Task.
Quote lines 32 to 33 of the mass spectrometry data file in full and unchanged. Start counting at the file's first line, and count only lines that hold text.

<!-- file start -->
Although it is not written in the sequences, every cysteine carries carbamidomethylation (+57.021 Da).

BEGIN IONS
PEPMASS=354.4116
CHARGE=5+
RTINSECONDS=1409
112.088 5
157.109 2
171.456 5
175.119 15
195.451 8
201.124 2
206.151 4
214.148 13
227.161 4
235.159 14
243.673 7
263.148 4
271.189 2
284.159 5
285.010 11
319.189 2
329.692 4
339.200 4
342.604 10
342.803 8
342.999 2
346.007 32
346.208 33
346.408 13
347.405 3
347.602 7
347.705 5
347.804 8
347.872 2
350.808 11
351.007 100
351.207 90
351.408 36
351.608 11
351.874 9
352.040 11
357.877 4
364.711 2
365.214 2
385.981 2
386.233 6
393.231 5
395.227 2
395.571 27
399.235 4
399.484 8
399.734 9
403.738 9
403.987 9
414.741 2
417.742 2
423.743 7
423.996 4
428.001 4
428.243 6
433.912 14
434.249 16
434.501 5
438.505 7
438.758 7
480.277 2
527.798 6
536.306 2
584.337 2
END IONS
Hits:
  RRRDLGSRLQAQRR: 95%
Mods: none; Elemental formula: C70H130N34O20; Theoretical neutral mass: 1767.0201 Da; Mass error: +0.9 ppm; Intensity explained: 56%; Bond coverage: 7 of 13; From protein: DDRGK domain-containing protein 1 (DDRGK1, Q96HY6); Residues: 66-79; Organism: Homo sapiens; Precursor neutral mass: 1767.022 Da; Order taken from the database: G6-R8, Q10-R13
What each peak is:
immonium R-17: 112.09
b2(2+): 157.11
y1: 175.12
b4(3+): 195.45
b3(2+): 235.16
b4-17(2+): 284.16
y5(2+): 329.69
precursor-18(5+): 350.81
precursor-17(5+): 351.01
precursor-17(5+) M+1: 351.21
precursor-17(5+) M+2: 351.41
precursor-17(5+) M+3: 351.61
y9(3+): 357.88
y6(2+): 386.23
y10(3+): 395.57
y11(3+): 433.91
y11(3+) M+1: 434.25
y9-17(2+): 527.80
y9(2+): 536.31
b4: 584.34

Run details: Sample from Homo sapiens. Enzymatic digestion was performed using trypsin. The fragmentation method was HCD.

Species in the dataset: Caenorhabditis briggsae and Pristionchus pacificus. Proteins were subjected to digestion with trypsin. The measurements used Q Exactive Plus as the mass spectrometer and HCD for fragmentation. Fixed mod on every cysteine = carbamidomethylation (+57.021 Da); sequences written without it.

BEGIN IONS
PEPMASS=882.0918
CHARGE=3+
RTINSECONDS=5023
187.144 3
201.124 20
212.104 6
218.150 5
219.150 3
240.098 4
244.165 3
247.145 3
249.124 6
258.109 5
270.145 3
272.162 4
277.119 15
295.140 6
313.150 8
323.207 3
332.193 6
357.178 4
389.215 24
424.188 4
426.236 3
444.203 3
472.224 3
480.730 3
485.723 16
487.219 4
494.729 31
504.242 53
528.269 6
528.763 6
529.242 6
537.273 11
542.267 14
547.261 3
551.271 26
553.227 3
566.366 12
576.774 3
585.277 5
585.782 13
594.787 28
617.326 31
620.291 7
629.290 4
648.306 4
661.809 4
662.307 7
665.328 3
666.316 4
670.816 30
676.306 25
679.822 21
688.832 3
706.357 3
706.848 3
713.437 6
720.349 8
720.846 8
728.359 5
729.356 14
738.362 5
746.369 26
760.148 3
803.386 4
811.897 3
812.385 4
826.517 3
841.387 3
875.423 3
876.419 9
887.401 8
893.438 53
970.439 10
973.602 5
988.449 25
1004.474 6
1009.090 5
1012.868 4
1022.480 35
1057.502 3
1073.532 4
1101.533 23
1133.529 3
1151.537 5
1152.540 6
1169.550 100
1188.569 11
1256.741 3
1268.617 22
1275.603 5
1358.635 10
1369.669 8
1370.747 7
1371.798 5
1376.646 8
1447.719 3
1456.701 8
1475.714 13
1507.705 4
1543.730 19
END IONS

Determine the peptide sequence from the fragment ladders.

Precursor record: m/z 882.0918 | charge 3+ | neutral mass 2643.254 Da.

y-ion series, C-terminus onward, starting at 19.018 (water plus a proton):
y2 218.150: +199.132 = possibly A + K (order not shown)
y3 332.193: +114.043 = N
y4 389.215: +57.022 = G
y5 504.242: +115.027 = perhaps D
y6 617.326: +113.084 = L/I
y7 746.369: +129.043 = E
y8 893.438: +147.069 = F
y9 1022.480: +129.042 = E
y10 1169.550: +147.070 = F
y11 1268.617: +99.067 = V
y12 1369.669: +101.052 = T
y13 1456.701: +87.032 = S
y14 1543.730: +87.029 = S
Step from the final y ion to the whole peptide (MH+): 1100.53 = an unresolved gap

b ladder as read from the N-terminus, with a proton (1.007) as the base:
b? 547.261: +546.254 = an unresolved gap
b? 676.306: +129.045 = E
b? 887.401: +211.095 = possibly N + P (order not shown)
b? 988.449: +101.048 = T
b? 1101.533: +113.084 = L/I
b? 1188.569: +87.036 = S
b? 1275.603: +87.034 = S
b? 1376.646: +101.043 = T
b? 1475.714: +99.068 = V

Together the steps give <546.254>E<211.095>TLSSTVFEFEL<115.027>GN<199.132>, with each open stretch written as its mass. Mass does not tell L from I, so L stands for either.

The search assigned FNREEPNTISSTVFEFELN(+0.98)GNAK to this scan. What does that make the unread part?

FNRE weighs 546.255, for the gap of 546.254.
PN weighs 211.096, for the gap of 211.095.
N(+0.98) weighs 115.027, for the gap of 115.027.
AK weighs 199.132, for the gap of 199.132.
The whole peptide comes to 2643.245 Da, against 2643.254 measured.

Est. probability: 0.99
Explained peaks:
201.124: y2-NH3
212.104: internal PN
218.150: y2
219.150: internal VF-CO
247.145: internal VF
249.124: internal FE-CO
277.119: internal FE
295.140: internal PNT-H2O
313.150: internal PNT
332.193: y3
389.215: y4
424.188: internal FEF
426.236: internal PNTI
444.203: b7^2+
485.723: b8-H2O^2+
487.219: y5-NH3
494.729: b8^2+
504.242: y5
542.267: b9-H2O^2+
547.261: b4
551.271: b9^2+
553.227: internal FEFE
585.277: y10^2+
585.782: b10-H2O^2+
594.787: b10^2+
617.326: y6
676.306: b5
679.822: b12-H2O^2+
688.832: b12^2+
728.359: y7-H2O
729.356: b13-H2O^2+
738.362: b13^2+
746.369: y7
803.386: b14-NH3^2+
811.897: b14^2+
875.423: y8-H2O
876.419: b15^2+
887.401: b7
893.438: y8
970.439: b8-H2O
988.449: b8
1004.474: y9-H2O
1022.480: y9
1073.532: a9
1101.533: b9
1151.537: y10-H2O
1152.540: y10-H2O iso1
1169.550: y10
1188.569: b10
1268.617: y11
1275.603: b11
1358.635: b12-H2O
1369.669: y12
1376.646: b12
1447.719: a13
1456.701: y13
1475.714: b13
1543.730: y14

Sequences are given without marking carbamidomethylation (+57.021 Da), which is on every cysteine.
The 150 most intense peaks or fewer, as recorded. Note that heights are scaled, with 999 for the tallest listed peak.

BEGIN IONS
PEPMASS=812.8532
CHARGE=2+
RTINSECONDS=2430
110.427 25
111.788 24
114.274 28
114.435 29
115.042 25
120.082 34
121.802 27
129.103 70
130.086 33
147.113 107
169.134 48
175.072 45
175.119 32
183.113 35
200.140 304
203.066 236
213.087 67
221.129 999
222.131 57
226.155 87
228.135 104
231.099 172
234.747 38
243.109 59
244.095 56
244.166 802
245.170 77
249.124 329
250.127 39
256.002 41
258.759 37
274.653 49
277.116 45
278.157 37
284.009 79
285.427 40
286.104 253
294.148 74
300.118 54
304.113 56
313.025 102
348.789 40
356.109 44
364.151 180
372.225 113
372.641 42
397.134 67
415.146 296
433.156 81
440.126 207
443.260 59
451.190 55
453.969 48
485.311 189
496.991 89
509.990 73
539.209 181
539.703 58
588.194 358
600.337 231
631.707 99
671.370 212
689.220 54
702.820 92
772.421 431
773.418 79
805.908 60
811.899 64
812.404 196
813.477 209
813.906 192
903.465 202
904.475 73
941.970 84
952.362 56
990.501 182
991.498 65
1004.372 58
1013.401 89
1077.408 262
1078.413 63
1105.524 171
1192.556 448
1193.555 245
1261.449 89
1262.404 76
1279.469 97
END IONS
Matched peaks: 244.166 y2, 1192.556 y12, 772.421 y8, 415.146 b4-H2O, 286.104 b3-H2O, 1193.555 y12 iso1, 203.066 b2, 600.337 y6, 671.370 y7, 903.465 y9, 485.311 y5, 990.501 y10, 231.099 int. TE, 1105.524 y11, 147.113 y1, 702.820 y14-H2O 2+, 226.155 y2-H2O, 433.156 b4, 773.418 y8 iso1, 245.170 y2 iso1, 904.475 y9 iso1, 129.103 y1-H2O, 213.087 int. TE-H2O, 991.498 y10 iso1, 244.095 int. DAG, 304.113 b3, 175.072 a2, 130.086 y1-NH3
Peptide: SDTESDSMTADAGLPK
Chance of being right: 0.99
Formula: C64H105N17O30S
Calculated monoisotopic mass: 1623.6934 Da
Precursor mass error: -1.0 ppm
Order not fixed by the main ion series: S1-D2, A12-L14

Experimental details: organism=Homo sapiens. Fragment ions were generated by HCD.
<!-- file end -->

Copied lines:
347.705 5
347.804 8